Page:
East Anglia: Lloyds TSB PMI index reveals increase in business activity

BUSINESS activity in the region returned to growth for the first time in three months during August, according to the latest Lloyds TSB East of England PMI report.

However, new business continued to fall, although at reduced rate, and the month saw the slowest rise in employment in nine months.

The headline seasonally adjusted Lloyds TSB East of England Business Activity Index – which measures the combined output of the region’s manufacturing and service sectors, with any figure above 50 representing growth – rose to 51.6 in August from 45.4 in July.

However, the rate of growth was weaker than the UK economy average and was achieved despite a further reduction in new orders, the fourth in as many months.

However, the rate of contraction in August was much slower than seen in July, with manufacturing firms recording a faster reduction in new business than services companies.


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Growth in output was partly boosted by steep backlog clearance in August. Outstanding business decreased for the 14th consecutive month, with the fall in the East of England much faster than that recorded across the UK economy as a whole.

East of England companies continued to raise their staffing levels in August, extending the current period of net job creation to nine months, but the pace of increase was only marginal and the weakest in the current sequence.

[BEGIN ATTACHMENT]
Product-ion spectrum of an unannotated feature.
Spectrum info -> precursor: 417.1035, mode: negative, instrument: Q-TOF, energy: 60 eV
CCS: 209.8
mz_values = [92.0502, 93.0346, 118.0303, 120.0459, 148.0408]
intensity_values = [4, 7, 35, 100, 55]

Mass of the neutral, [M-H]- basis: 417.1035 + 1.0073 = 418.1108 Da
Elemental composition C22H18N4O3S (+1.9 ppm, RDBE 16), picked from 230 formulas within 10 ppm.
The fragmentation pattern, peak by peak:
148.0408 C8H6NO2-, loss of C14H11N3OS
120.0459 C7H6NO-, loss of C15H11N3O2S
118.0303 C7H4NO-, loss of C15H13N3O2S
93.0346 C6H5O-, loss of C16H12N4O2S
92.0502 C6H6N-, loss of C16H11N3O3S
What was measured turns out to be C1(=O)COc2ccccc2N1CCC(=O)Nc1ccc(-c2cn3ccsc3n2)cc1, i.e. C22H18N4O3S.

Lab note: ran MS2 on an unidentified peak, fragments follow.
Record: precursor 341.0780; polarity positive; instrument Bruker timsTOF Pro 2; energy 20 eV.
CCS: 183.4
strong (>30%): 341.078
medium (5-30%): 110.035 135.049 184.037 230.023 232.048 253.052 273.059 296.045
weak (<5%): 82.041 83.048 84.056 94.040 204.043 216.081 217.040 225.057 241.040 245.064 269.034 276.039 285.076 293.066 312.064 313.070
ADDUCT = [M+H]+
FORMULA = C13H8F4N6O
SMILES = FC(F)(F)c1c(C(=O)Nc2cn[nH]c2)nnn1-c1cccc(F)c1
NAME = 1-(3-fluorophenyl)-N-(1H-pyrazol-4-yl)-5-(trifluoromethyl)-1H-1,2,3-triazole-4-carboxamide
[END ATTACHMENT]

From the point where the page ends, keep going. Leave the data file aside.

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The rate of input cost inflation quickened in August, and was broadly in line with the UK economy average. Manufacturers recorded a faster increase in input prices than services companies.

Output prices were raised for the first time in three months during August, albeit only slightly. Panellists reported passing on higher input costs to their clients. The rate of inflation at East of England companies was marginally quicker than seen at the UK level.

Steve Elsom, area director for Lloyds TSB Commercial in East Anglia, said: “The rise in business activity during August was a welcome development given that the region’s economy had seen a sharp downturn during the previous month.

“However, new order numbers continued to fall and the East of England again underperformed relative to the UK as a whole, suggesting that a return to declining output may occur in coming months unless an upturn in demand materialises.

“Encouragingly, the region saw its first rise in business activity for three months, offering hope for the latter half of 2012.”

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